Chick and Duckling Imprinting
How Imprinting Psychology Affects the Success of Your Flock
Reading Time: 7 minutes
When young birds hatch, they quickly learn to stay close to a protective carer. This phenomenon is called imprinting. But do all birds imprint? What about domesticated poultry? Imprinting occurs in all bird species that have good eyesight and mobility within a few hours of hatching, which is the case for all domestic birds apart from pigeons. As ground-nesting parents are likely to lead their family away soon after hatching to avoid predation, the young quickly learn to identify and follow their mother for protection. Chick, gosling, poult, keet, cygnet, or duckling imprinting is the quickest way for nature to ensure that newly-hatched poultry stick with their parent.
Despite the protection we provide on the farm, poultry parents and young still retain these instincts. Indeed, maternal care is still invaluable when you raise free-range chickens or other poultry. The mother defends her young and leads them to safety. She shows them how to forage and roost. She encourages their choice of foodstuff and warns them what not to feed on. From her and the flock, youngsters learn appropriate social behavior and communication skills. They learn how to identify potential mates. Therefore, it is important for a chick to imprint on an appropriate mother figure.
What Is Chick and Duckling Imprinting?
Imprinting is a rapid and deeply ingrained learning that occurs in a brief sensitive period of the young life. It enables animals that have to learn and mature quickly to stay under maternal protection and learn life skills. The famous ethologist, Konrad Lorenz, explored geese imprinting in the 1930s by raising young goslings imprinted on himself.
Gosling (or chick or duckling) imprinting normally occurs during the first day after hatching. Initially, hatchlings peep as they seek out heat. The mother responds by brooding them. As they become active, they latch on to the hen, attracted by her warmth, movement, and clucking. However, they have no preconceived notion of what a suitable mother should look like. In a brooder, after initially huddling together for warmth, they will attach to the first conspicuous object they see, especially if it is moving. Often this is a human carer, or the group of siblings but, as has been shown experimentally, it can be objects of any size or color.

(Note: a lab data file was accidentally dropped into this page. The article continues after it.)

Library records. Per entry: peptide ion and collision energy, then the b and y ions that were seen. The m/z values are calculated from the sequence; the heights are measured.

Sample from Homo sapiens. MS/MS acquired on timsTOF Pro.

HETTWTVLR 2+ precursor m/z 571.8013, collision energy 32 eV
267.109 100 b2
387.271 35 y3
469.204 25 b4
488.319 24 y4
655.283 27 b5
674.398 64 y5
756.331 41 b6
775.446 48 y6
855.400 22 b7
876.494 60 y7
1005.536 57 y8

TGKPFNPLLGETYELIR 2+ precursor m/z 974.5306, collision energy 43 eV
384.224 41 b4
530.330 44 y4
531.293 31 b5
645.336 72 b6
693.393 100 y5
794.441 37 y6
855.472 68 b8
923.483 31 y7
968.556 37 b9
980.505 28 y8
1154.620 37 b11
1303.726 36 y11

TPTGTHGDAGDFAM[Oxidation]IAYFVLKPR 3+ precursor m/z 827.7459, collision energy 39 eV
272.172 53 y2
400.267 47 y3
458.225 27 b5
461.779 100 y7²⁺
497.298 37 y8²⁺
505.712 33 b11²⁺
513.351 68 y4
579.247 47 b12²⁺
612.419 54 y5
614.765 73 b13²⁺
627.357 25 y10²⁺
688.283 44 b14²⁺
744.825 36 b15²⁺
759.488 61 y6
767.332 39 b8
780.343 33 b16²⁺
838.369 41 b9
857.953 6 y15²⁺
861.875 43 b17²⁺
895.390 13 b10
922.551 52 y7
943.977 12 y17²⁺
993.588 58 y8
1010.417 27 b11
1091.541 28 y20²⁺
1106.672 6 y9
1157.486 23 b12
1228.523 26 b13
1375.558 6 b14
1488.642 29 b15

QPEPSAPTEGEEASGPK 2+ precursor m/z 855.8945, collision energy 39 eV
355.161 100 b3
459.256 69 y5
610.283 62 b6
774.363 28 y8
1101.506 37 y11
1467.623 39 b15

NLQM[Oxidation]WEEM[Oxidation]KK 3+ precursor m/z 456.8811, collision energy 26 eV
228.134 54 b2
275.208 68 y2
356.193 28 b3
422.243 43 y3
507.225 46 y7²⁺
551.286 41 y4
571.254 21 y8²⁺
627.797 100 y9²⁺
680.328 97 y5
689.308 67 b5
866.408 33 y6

Experience within the egg assists them to make the right choices by encouraging a bias to certain sounds or forms. In nature this would prepare them to correctly identify their parent. The peeping of unhatched ducklings encourages them to gravitate towards adult duck calls on hatching, improving the chances of healthy duckling imprinting on a suitable parent. Unhatched chicks synchronize their hatching through the stimulus of their siblings’ calls. Even while still in the egg, chicks’ peeps convey distress or satisfaction to the broody hen who responds accordingly. The hen’s clucks predispose hatchlings to imprint on a hen-like form. Personal recognition develops within the next few days.
So, what happens if they fixate on a surrogate mother? If she is of the same species and her mothering hormones are triggered, there should be no problem. A broody hen will normally accept any day-old chicks introduced within a couple of days of the first hatching, as she has no reason to believe they are not her own. The chicks will benefit from her protection and mothering skills. If the mother is of a different species, the young may learn unsuitable behavior, and later they are sexually attracted to the species of their carer, rather than their own.
When Imprinting Causes Trouble
Ducklings raised by a hen do not realize that they are not chickens and attempt to learn from her behavior. However, chickens have different survival strategies to ducks: they bathe in dust rather than water, perch rather than sleep on water, and forage by scratching and pecking rather than dabbling. Given the appropriate resources, the ducklings will get by, but may not learn the full repertoire of normal species behavior.
The most problematic effect is their sexual bias. Drakes raised by hens prefer to court and mate with hens, much to the hens’ distress, while hen-imprinted ducks seek matings from bewildered roosters.